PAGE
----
At 10:30am I arrived at the Pole Creek Trailhead, one of the many trailheads you can use to access the Three Sisters Loop. It was a rough ride to the parking lot on an unpaved road full of crazy kamikaze chipmunks who took pleasure in watching unsuspecting motorists swerve out of the way to avoid running them over. The parking lot was full – except for one spot that I very quickly grabbed. It was pretty darn hot out and the lack of shade definitely exacerbated that. In 2017 there was a devastating fire that wiped out the majority of the forest in this section. Without trees, the whole area is pretty exposed without respite from the sun. So I lathered up plenty of sunscreen, gathered my stuff, and filled out my permit. at 11:19am I set out for the loop, ample time to make it the 7 miles to Camp Lake.
The beginning of the trail was 1.7 miles of uphill to the official loop. Once on the loop, it’s practically impossible to get lost. With the Sisters as landmarks, if you just keep them to your right (I was going clockwise), you are going in the right direction! After 1 mile on the official loop trail, I took a right and started my journey to my first “excursion” to Camp Lake. Having the time and hearing amazing things about this little lake, I didn’t mind taking the side trip. Although, the 5 miles to the lake were unpleasant and I couldn’t wait to get them over with. They were uphill and just not my cup of tea. But I did meet a very friendly ranger who was checking permits. We talked briefly about our time in the Sierras/JMT (he took kids there for summer camps) and talked about weather – in which he said I should expect thunder storms this evening. Oh my old nemesis – we meet again.
When I stared out, there was barely a cloud in the sky. The few that were there were convening over South Sister. They were cute little fluffy buggers, innocent looking enough. However, this wasn’t my first rodeo and I could hear them talking in my head. “Hey! Did you hear Emilie is on the trail?! Let’s get everyone together and put on a show for her this afternoon!”. Having experienced horrible storms on all of my backpacking trips (it monsooned 17 of the 20 days on the JMT), I knew that even the smallest most innocent clouds can turn the nastiest. And I was right. The party was meeting right above South Sister and they were not happy. I picked up the pace hoping to get to camp before the storms unleashed their power.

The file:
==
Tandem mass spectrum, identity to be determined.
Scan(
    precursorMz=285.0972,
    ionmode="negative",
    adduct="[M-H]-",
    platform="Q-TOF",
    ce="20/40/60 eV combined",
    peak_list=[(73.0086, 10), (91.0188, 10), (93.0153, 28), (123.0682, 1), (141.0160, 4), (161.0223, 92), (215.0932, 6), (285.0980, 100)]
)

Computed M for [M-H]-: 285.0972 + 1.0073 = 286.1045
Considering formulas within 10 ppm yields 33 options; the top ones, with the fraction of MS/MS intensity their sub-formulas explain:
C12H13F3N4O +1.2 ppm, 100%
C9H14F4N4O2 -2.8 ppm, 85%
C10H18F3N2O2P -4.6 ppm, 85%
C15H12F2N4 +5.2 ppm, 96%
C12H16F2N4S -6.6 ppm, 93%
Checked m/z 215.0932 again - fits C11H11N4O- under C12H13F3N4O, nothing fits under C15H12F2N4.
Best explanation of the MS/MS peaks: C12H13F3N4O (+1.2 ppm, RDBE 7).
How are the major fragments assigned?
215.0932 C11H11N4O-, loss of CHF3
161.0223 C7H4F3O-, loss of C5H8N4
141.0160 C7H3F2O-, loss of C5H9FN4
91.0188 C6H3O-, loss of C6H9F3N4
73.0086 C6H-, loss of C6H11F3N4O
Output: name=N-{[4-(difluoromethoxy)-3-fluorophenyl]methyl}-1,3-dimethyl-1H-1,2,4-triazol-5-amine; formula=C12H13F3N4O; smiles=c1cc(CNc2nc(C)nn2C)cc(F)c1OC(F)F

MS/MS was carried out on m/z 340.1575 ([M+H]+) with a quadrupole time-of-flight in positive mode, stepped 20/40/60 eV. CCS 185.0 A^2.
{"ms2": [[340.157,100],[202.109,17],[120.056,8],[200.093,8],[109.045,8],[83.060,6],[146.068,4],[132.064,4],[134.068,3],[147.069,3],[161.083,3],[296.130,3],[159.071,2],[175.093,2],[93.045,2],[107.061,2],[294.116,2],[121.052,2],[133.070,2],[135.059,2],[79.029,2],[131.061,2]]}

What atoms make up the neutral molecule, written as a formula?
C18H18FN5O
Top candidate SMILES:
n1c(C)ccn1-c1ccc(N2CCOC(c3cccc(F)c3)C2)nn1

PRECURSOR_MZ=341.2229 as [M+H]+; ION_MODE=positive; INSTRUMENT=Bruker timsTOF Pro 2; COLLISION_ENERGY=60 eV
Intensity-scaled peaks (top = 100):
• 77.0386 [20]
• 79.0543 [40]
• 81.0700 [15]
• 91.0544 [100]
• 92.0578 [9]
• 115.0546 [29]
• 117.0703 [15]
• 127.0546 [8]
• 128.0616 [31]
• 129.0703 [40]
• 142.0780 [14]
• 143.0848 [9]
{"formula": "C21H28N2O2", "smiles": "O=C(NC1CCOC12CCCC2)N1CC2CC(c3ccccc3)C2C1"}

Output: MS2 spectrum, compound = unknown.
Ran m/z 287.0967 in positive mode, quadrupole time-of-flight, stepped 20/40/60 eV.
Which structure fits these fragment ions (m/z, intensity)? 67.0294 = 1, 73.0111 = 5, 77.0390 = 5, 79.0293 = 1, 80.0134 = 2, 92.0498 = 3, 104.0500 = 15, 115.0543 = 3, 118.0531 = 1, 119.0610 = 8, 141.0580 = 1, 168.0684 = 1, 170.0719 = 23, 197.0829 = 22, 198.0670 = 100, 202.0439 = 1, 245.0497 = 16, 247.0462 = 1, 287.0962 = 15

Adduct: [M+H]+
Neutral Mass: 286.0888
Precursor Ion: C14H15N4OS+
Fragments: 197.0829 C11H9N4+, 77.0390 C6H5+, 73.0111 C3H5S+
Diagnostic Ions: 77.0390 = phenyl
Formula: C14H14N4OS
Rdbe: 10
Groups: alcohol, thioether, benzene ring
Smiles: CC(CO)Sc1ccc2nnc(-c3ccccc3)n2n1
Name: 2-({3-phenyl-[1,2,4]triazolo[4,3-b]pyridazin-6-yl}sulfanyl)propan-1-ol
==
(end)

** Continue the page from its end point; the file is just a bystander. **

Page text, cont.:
As I was rushing, I heard a loud BOOM that stopped me dead in my tracks. All simultaneous thoughts, I began to worry about thunder, gun shots, or a car door slamming. Being that none of these were viable causes for the loud and sudden noise, I looked around and right in front of me was a huge rock slide coming down from Middle Sister. Not my first rock slide (I witnessed one climbing Mt Whitney) I watched in awe. It is the most jarring sound and the cloud of dust that followed was huge. I may have been the only person who witnessed that powerful moment.
After what felt like eternity, I finally made it to Camp Lake! I quickly found a campsite (not hard to do, there was only one other group there) and right as I finished setting up camp, the thunder rolled in. I saw 2 guys sprinting down Middle Sister in sheer panic and I soon sought shelter in my tent. I quickly wished I bought a new tent because the old Marmot ain’t what she used to be. But I had to deal with what I had. At first I didn’t think anything of this storm. Sure I was pretty exposed at 7,000′ in a crappy little tent, but like I said, this wasn’t my first rodeo. The rain was pouring down in sheets and the lightning turned pretty violent. Then the rain did too, aggressively so. I looked out and saw it wasn’t rain at all, but pea sized hail. If they got any bigger, I knew it would shred the tent. So I just buckled down and prayed that didn’t happen.